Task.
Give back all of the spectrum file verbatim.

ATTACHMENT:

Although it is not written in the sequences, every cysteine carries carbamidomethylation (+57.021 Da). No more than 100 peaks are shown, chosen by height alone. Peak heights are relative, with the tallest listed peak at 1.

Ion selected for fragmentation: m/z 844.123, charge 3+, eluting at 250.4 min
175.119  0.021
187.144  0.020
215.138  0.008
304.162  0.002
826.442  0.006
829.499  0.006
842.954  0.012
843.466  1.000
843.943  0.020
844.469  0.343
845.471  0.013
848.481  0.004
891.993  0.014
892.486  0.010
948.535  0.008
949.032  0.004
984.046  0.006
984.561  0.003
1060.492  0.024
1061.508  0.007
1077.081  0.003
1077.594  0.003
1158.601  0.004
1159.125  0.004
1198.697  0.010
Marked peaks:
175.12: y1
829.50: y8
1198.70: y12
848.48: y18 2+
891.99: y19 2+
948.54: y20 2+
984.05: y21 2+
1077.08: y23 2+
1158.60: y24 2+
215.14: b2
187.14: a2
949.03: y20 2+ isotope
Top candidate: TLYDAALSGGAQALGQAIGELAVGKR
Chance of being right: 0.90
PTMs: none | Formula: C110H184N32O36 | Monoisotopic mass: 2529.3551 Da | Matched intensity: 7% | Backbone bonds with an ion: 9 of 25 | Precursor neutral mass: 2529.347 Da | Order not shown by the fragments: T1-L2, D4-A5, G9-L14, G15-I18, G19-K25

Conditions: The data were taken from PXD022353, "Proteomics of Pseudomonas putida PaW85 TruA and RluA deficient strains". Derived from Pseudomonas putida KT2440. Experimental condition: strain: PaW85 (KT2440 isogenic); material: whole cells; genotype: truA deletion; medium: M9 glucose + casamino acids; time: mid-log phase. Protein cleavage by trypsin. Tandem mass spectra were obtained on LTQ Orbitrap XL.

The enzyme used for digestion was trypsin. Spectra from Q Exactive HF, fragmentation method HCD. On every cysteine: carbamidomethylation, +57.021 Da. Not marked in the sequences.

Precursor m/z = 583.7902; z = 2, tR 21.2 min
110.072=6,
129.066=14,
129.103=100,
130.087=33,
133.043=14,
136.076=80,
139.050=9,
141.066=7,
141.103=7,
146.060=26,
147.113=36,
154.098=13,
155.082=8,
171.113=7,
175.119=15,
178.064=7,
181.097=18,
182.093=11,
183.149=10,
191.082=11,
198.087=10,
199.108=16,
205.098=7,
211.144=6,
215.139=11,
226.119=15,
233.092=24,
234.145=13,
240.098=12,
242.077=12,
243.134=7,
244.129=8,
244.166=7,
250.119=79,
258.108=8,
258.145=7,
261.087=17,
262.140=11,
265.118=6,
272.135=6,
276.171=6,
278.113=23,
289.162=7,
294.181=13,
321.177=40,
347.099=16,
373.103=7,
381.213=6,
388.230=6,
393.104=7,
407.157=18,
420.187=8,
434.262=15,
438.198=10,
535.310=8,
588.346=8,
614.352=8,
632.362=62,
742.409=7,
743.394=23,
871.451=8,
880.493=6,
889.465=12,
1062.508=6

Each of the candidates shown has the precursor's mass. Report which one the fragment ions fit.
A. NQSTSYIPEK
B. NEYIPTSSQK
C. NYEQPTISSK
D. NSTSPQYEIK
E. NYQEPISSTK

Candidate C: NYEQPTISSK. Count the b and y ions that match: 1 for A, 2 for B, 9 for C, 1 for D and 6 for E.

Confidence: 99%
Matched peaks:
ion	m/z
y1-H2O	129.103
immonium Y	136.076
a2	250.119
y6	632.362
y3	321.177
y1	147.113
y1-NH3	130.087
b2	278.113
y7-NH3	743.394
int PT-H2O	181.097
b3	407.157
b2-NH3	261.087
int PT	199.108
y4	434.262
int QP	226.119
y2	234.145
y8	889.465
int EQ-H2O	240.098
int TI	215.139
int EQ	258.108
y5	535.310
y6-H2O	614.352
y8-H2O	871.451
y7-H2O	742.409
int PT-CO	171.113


Although it is not written in the sequences, every cysteine carries carbamidomethylation (+57.021 Da). No more than 100 peaks are shown, chosen by height alone. Peak heights are relative, with the tallest listed peak at 1.

Ion selected for fragmentation: m/z 844.123, charge 3+, eluting at 250.4 min
175.119  0.021
187.144  0.020
215.138  0.008
304.162  0.002
826.442  0.006
829.499  0.006
842.954  0.012
843.466  1.000
843.943  0.020
844.469  0.343
845.471  0.013
848.481  0.004
891.993  0.014
892.486  0.010
948.535  0.008
949.032  0.004
984.046  0.006
984.561  0.003
1060.492  0.024
1061.508  0.007
1077.081  0.003
1077.594  0.003
1158.601  0.004
1159.125  0.004
1198.697  0.010
Marked peaks:
175.12: y1
829.50: y8
1198.70: y12
848.48: y18 2+
891.99: y19 2+
948.54: y20 2+
984.05: y21 2+
1077.08: y23 2+
1158.60: y24 2+
215.14: b2
187.14: a2
949.03: y20 2+ isotope
Top candidate: TLYDAALSGGAQALGQAIGELAVGKR
Chance of being right: 0.90
PTMs: none | Formula: C110H184N32O36 | Monoisotopic mass: 2529.3551 Da | Matched intensity: 7% | Backbone bonds with an ion: 9 of 25 | Precursor neutral mass: 2529.347 Da | Order not shown by the fragments: T1-L2, D4-A5, G9-L14, G15-I18, G19-K25

Conditions: The data were taken from PXD022353, "Proteomics of Pseudomonas putida PaW85 TruA and RluA deficient strains". Derived from Pseudomonas putida KT2440. Experimental condition: strain: PaW85 (KT2440 isogenic); material: whole cells; genotype: truA deletion; medium: M9 glucose + casamino acids; time: mid-log phase. Protein cleavage by trypsin. Tandem mass spectra were obtained on LTQ Orbitrap XL.

The enzyme used for digestion was trypsin. Spectra from Q Exactive HF, fragmentation method HCD. On every cysteine: carbamidomethylation, +57.021 Da. Not marked in the sequences.

Precursor m/z = 583.7902; z = 2, tR 21.2 min
110.072=6,
129.066=14,
129.103=100,
130.087=33,
133.043=14,
136.076=80,
139.050=9,
141.066=7,
141.103=7,
146.060=26,
147.113=36,
154.098=13,
155.082=8,
171.113=7,
175.119=15,
178.064=7,
181.097=18,
182.093=11,
183.149=10,
191.082=11,
198.087=10,
199.108=16,
205.098=7,
211.144=6,
215.139=11,
226.119=15,
233.092=24,
234.145=13,
240.098=12,
242.077=12,
243.134=7,
244.129=8,
244.166=7,
250.119=79,
258.108=8,
258.145=7,
261.087=17,
262.140=11,
265.118=6,
272.135=6,
276.171=6,
278.113=23,
289.162=7,
294.181=13,
321.177=40,
347.099=16,
373.103=7,
381.213=6,
388.230=6,
393.104=7,
407.157=18,
420.187=8,
434.262=15,
438.198=10,
535.310=8,
588.346=8,
614.352=8,
632.362=62,
742.409=7,
743.394=23,
871.451=8,
880.493=6,
889.465=12,
1062.508=6

Each of the candidates shown has the precursor's mass. Report which one the fragment ions fit.
A. NQSTSYIPEK
B. NEYIPTSSQK
C. NYEQPTISSK
D. NSTSPQYEIK
E. NYQEPISSTK

Candidate C: NYEQPTISSK. Count the b and y ions that match: 1 for A, 2 for B, 9 for C, 1 for D and 6 for E.

Confidence: 99%
Matched peaks:
ion	m/z
y1-H2O	129.103
immonium Y	136.076
a2	250.119
y6	632.362
y3	321.177
y1	147.113
y1-NH3	130.087
b2	278.113
y7-NH3	743.394
int PT-H2O	181.097
b3	407.157
b2-NH3	261.087
int PT	199.108
y4	434.262
int QP	226.119
y2	234.145
y8	889.465
int EQ-H2O	240.098
int TI	215.139
int EQ	258.108
y5	535.310
y6-H2O	614.352
y8-H2O	871.451
y7-H2O	742.409
int PT-CO	171.113